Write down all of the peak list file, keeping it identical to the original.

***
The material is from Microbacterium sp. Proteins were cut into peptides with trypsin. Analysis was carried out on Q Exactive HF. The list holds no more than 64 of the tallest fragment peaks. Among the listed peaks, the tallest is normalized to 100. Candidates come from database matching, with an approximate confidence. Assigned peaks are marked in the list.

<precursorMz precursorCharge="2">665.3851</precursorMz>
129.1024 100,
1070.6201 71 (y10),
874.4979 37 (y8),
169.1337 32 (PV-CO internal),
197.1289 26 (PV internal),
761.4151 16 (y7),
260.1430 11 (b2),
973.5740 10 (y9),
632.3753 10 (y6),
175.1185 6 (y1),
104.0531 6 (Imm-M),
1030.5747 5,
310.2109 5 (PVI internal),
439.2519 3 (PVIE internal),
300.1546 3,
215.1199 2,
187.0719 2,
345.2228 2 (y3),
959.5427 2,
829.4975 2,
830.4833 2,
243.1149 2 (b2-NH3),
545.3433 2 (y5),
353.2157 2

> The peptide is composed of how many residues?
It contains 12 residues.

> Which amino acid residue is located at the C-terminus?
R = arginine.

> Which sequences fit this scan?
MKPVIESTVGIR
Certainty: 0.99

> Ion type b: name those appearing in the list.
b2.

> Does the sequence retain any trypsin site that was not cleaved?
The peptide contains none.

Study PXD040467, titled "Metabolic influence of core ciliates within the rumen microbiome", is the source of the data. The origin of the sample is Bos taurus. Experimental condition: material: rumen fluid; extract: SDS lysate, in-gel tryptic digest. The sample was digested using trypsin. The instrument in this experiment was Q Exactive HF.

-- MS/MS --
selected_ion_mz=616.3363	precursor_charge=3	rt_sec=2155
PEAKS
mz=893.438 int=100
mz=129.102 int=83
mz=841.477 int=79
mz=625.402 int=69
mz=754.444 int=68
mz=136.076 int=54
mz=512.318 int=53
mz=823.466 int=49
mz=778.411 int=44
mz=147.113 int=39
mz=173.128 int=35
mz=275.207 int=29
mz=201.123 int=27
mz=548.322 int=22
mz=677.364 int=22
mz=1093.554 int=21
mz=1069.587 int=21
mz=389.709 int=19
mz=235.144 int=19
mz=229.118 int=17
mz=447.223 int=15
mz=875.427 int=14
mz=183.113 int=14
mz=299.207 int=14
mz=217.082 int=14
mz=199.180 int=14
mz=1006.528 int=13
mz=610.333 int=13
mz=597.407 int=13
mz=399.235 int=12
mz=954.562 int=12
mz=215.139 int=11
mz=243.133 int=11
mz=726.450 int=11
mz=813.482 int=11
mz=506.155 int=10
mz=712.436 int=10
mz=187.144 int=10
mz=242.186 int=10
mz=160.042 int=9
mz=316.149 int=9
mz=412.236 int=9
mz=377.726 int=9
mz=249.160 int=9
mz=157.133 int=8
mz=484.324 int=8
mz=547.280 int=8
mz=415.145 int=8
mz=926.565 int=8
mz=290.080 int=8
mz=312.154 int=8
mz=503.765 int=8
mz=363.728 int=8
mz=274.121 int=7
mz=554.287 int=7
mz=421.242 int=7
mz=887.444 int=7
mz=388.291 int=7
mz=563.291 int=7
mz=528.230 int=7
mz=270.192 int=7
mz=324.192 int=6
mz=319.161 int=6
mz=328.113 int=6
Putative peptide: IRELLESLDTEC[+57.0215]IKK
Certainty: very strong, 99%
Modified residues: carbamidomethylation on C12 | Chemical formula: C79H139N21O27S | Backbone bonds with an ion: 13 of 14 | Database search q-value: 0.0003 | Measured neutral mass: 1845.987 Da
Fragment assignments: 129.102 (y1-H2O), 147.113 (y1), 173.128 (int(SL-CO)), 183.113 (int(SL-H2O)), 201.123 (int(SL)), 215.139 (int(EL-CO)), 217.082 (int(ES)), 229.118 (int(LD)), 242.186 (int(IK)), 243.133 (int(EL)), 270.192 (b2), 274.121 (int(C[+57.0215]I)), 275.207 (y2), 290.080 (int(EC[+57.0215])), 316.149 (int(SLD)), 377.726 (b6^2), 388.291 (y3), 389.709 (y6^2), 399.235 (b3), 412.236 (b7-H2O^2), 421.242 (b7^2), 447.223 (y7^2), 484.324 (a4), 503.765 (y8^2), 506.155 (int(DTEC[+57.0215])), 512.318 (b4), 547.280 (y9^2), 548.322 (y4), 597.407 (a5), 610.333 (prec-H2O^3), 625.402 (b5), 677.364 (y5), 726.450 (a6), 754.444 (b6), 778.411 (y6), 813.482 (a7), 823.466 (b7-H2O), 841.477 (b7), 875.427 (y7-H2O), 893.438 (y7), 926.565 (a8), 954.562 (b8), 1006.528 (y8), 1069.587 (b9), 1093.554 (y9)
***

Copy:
The material is from Microbacterium sp. Proteins were cut into peptides with trypsin. Analysis was carried out on Q Exactive HF. The list holds no more than 64 of the tallest fragment peaks. Among the listed peaks, the tallest is normalized to 100. Candidates come from database matching, with an approximate confidence. Assigned peaks are marked in the list.

<precursorMz precursorCharge="2">665.3851</precursorMz>
129.1024 100,
1070.6201 71 (y10),
874.4979 37 (y8),
169.1337 32 (PV-CO internal),
197.1289 26 (PV internal),
761.4151 16 (y7),
260.1430 11 (b2),
973.5740 10 (y9),
632.3753 10 (y6),
175.1185 6 (y1),
104.0531 6 (Imm-M),
1030.5747 5,
310.2109 5 (PVI internal),
439.2519 3 (PVIE internal),
300.1546 3,
215.1199 2,
187.0719 2,
345.2228 2 (y3),
959.5427 2,
829.4975 2,
830.4833 2,
243.1149 2 (b2-NH3),
545.3433 2 (y5),
353.2157 2

> The peptide is composed of how many residues?
It contains 12 residues.

> Which amino acid residue is located at the C-terminus?
R = arginine.

> Which sequences fit this scan?
MKPVIESTVGIR
Certainty: 0.99

> Ion type b: name those appearing in the list.
b2.

> Does the sequence retain any trypsin site that was not cleaved?
The peptide contains none.

Study PXD040467, titled "Metabolic influence of core ciliates within the rumen microbiome", is the source of the data. The origin of the sample is Bos taurus. Experimental condition: material: rumen fluid; extract: SDS lysate, in-gel tryptic digest. The sample was digested using trypsin. The instrument in this experiment was Q Exactive HF.

-- MS/MS --
selected_ion_mz=616.3363	precursor_charge=3	rt_sec=2155
PEAKS
mz=893.438 int=100
mz=129.102 int=83
mz=841.477 int=79
mz=625.402 int=69
mz=754.444 int=68
mz=136.076 int=54
mz=512.318 int=53
mz=823.466 int=49
mz=778.411 int=44
mz=147.113 int=39
mz=173.128 int=35
mz=275.207 int=29
mz=201.123 int=27
mz=548.322 int=22
mz=677.364 int=22
mz=1093.554 int=21
mz=1069.587 int=21
mz=389.709 int=19
mz=235.144 int=19
mz=229.118 int=17
mz=447.223 int=15
mz=875.427 int=14
mz=183.113 int=14
mz=299.207 int=14
mz=217.082 int=14
mz=199.180 int=14
mz=1006.528 int=13
mz=610.333 int=13
mz=597.407 int=13
mz=399.235 int=12
mz=954.562 int=12
mz=215.139 int=11
mz=243.133 int=11
mz=726.450 int=11
mz=813.482 int=11
mz=506.155 int=10
mz=712.436 int=10
mz=187.144 int=10
mz=242.186 int=10
mz=160.042 int=9
mz=316.149 int=9
mz=412.236 int=9
mz=377.726 int=9
mz=249.160 int=9
mz=157.133 int=8
mz=484.324 int=8
mz=547.280 int=8
mz=415.145 int=8
mz=926.565 int=8
mz=290.080 int=8
mz=312.154 int=8
mz=503.765 int=8
mz=363.728 int=8
mz=274.121 int=7
mz=554.287 int=7
mz=421.242 int=7
mz=887.444 int=7
mz=388.291 int=7
mz=563.291 int=7
mz=528.230 int=7
mz=270.192 int=7
mz=324.192 int=6
mz=319.161 int=6
mz=328.113 int=6
Putative peptide: IRELLESLDTEC[+57.0215]IKK
Certainty: very strong, 99%
Modified residues: carbamidomethylation on C12 | Chemical formula: C79H139N21O27S | Backbone bonds with an ion: 13 of 14 | Database search q-value: 0.0003 | Measured neutral mass: 1845.987 Da
Fragment assignments: 129.102 (y1-H2O), 147.113 (y1), 173.128 (int(SL-CO)), 183.113 (int(SL-H2O)), 201.123 (int(SL)), 215.139 (int(EL-CO)), 217.082 (int(ES)), 229.118 (int(LD)), 242.186 (int(IK)), 243.133 (int(EL)), 270.192 (b2), 274.121 (int(C[+57.0215]I)), 275.207 (y2), 290.080 (int(EC[+57.0215])), 316.149 (int(SLD)), 377.726 (b6^2), 388.291 (y3), 389.709 (y6^2), 399.235 (b3), 412.236 (b7-H2O^2), 421.242 (b7^2), 447.223 (y7^2), 484.324 (a4), 503.765 (y8^2), 506.155 (int(DTEC[+57.0215])), 512.318 (b4), 547.280 (y9^2), 548.322 (y4), 597.407 (a5), 610.333 (prec-H2O^3), 625.402 (b5), 677.364 (y5), 726.450 (a6), 754.444 (b6), 778.411 (y6), 813.482 (a7), 823.466 (b7-H2O), 841.477 (b7), 875.427 (y7-H2O), 893.438 (y7), 926.565 (a8), 954.562 (b8), 1006.528 (y8), 1069.587 (b9), 1093.554 (y9)